Small increase in Overseas Debt
New Zealand's Total Overseas Debt - as at 31 March 1999
At 31 March 1999, New Zealand's total overseas debt was $101.9 billion, an increase of $2.4 billion since 31 March 1998, said Government Statistician Len Cook. This 2.4 per cent rise reflects relative stability after the 25 per cent rise between 31 March 1997 and 31 March 1998. Changes in the value of the New Zealand dollar contributed an estimated $1.8 billion to the rise in New Zealand's total overseas debt at 31 March 1999.
The increase in total overseas debt arose from a $5.0 billion increase in corporate sector overseas debt, to $84.6 billion, and from a $2.6 billion decrease in official sector overseas debt to $17.4 billion at 31 March 1999.
Between 31 March 1998 and 1999 the major changes in types of overseas liabilities were a rise in foreign currency short-term deposits in New Zealand financial institutions, and a continuing fall in foreign holdings of mostly official sector domestically issued securities. This compares with large increases in debt in the form of loans and corporate sector bills and bonds between March 1997 and 1998. These forms of overseas debt have remained little changed at 31 March 1999.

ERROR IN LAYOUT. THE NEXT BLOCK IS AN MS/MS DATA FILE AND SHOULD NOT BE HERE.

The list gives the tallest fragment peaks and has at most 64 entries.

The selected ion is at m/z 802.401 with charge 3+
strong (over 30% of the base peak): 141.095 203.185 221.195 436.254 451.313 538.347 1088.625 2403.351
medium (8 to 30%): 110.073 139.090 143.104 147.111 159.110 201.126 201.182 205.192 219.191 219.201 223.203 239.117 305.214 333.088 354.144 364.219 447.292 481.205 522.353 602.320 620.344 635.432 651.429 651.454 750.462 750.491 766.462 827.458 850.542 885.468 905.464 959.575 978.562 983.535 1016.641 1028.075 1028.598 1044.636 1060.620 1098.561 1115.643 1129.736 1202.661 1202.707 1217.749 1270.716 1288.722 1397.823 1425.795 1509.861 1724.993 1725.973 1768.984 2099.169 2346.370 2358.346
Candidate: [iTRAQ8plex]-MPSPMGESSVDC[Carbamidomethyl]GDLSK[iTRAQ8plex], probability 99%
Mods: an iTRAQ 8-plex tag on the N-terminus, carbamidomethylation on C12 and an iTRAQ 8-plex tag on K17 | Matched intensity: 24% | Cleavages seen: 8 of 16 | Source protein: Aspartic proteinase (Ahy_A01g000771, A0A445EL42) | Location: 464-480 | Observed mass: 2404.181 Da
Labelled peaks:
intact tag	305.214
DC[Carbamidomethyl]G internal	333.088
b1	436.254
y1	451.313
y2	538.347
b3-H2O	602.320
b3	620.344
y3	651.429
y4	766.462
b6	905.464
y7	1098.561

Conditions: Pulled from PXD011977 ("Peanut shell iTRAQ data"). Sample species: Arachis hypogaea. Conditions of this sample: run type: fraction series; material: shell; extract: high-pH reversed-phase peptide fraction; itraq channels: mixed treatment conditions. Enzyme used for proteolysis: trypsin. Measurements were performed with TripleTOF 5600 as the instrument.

Overseas debt denominated in New Zealand dollars fell between 31 March 1998 and 1999. Conversely, debt denominated in United States dollars continued to rise after being relatively stable at 31 March 1996 and 1997, and now accounts for 34 per cent of total overseas debt. This compares with 28 per cent at 31 March 1998. Overseas debt denominated in New Zealand dollars has fallen from 56 per cent of total overseas debt at 31 March 1998, to 49.8 per cent at 31 March 1999. The proportion of New Zealand's overseas debt denominated in foreign currencies now stands at 50.2 per cent after being at 43 and 45 per cent at March 1997 and 1996 respectively.
New, indicative information has been collected by Statistics New Zealand about the hedging of New Zealand's foreign currency overseas debt. In this context `hedging' refers to the management of risk, for example exchange rate risk, and can involve the use of financial derivative contracts. The results indicate that at 31 March 1998 and 1999, 95 per cent and 97 per cent respectively of New Zealand's foreign currency overseas debt was hedged.
Len Cook Government Statistician 15